It should come as no great surprise to voters of Juneau that some teacher leaders in this community are cynical about the prospect of a new high school in the valley. The issue of whether Juneau needs another high school is not a matter of downtown versus the Valley, and to pose it as such is simply divisive.
A public My Turn challenge by a local high school teacher charging that the proposed high school "is lacking educational vision" is specious, because as a teacher leader that spokesman should take responsibility for helping create such a vision.
Whether or not the population assumptions which led voters in 1999 to approve funds to construct a new high school are "erroneous," the fact remains that the downtown facility will remain an antiquated citadel from Juneau's past even when the current remodel is completed. Finally, the argument that building a new high school will cause financial hardship for the rest of Juneau's schools, taxpayers and businesses is misplaced speculation.
As one who has worked in all of Juneau's public schools over the last three years, I have come to value the high caliber of professionals this district has employed at all levels; administrators, teachers, and support personnel, in a wide variety of facilities. Additionally, experience at Floyd Dryden and Dzantik'i Heeni middle schools has given me some sense of the environmental contrast between a garish 1970s-era bunker and a dazzling, well-lit monument of hope for the future. The kids are the same, the staff is accommodating, but the community statement to each child about the value of education is different.
Blaming management for the crowded conditions at the current high school again misplaces responsibility, and while the current phase in the evolution of a final plan for a new high school may indeed be "too big for its britches," who can blame parents who want the best for their children?
There is a new reality that many educators in Juneau may not yet understand, as they are expected to jump from political bandwagon to bandwagon: The business of education is changing. On Jan. 8, 2002, President George W. Bush signed the latest reauthorization of what began in the 1960s as the "Elementary and Secondary Education Act," to what is now called the "No Child Left Behind Act of 2001." In this new law academic achievement standards (formerly called performance standards) must be described state-by-state and adequate yearly progress measured and proven in increments over the next 12 years.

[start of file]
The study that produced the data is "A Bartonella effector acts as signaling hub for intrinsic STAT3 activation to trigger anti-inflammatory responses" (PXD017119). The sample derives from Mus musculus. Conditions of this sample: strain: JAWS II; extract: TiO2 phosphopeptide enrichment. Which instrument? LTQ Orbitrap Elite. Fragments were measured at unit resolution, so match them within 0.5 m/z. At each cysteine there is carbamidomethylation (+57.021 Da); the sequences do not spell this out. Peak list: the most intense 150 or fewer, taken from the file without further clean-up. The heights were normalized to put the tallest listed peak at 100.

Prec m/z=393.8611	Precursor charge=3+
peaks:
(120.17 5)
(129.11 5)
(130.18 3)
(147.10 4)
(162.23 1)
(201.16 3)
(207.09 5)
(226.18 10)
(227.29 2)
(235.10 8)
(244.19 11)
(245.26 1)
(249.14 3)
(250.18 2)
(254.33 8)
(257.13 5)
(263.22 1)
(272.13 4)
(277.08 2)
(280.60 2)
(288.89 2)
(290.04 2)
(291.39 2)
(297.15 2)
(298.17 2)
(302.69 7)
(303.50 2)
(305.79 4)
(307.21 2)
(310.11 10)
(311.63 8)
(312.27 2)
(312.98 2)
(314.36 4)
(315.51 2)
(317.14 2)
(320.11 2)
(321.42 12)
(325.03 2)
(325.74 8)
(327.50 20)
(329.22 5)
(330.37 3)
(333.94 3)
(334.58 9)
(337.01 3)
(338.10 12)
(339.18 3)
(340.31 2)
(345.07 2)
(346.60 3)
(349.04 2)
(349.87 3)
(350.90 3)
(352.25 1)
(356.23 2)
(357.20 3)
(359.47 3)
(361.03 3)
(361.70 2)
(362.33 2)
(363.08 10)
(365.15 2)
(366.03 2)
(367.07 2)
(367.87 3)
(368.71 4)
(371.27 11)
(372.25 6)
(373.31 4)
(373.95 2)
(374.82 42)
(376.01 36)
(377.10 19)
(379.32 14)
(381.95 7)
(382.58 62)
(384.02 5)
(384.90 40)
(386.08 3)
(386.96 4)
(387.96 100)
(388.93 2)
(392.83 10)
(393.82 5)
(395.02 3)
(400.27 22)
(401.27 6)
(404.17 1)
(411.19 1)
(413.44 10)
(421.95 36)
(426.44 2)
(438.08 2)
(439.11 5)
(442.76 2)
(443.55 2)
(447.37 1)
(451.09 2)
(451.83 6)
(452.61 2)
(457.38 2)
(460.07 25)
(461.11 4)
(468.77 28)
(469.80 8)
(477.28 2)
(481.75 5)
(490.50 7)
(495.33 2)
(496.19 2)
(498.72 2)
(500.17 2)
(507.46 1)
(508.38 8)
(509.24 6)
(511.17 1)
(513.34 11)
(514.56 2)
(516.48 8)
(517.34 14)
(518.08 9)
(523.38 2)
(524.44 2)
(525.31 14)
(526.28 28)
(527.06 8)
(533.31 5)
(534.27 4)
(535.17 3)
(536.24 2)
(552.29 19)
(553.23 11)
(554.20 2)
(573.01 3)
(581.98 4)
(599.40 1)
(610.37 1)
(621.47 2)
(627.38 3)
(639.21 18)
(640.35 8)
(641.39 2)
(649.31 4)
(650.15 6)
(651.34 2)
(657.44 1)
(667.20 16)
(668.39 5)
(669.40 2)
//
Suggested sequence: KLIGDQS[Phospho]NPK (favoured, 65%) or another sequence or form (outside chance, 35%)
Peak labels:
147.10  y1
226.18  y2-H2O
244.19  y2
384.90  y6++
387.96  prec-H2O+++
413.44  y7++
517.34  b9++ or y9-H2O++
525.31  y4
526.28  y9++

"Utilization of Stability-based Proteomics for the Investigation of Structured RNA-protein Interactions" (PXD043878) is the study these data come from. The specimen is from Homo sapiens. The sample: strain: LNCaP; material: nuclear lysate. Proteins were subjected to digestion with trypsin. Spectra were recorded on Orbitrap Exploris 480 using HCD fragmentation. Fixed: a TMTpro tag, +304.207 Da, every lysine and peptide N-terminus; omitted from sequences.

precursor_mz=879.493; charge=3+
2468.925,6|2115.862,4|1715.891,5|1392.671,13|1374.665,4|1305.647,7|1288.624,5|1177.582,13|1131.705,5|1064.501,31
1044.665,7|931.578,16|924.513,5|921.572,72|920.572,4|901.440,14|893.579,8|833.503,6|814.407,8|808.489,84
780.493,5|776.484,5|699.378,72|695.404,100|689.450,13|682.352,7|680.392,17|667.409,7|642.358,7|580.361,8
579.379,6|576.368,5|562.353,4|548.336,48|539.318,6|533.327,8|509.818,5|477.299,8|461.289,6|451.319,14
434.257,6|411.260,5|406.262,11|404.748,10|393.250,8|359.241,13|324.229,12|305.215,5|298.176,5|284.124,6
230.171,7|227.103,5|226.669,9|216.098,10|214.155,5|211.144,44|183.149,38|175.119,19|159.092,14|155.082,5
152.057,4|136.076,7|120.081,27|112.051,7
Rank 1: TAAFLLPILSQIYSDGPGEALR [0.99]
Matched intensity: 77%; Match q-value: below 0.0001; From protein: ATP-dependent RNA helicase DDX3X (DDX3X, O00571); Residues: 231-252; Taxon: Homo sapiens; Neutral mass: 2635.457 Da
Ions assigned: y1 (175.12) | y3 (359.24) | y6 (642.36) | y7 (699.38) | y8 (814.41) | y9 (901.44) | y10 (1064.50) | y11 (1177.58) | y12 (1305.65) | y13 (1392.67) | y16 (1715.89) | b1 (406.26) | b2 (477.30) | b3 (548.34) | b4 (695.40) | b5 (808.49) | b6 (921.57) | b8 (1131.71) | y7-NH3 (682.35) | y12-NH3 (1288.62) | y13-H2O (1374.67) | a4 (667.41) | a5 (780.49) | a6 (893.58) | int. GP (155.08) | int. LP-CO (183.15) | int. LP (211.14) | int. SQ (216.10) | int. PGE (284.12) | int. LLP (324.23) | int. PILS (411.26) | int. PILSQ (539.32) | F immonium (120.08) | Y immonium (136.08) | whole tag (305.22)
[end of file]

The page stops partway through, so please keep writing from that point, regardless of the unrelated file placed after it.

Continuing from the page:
Implications of this complicated and far-reaching bill are still being sorted out as states grapple with the task of determining testing instruments and implementation dynamics, but one thing is certain: Teachers will need every advantage they can muster to demonstrate sustained measurable learning - regardless of students' race or socioeconomic status - in order to remain in the profession.
I submit to the cynics that educational environment may play a very important role in reaching these new federal benchmarks. And, instead of being against every popular proposal because it runs counter to the way we've always done business in Juneau, perhaps it's time for the Beautiful People to consider new possibilities - a road out of town, a new capitol, additional value-added resource industry, and yes, a school system that inspires students to want to go on to higher education, and encounter a range of life experiences, when they graduate from high school with a meaningful diploma.
I graduated from East Anchorage High School some years before Clay Good graduated from good ol' JDHS, and it has taken a long time for me to get around to finishing requirements for Alaska certification as a teacher. That's because I spent many years doing things in Alaska that people in many other places could only imagine.
I look at the newly uncertain future faced by children in our schools today and realize my Alaskan education, teaching skills, maturity and experience might make a difference. This reality comes at a time when many others my age in the teaching profession are counting down to retirement.
That's what really matters when we consider building a new high school - will it make a difference? Will it help assure that no child is left behind?
Donn Liston came to Juneau in 1983 to work as a legislative aide. He earned a master's degree from UAS in 1989. He has worked for the Association of Alaska School Boards, NEA-Alaska, and finished required student teaching for K-8 certification in December.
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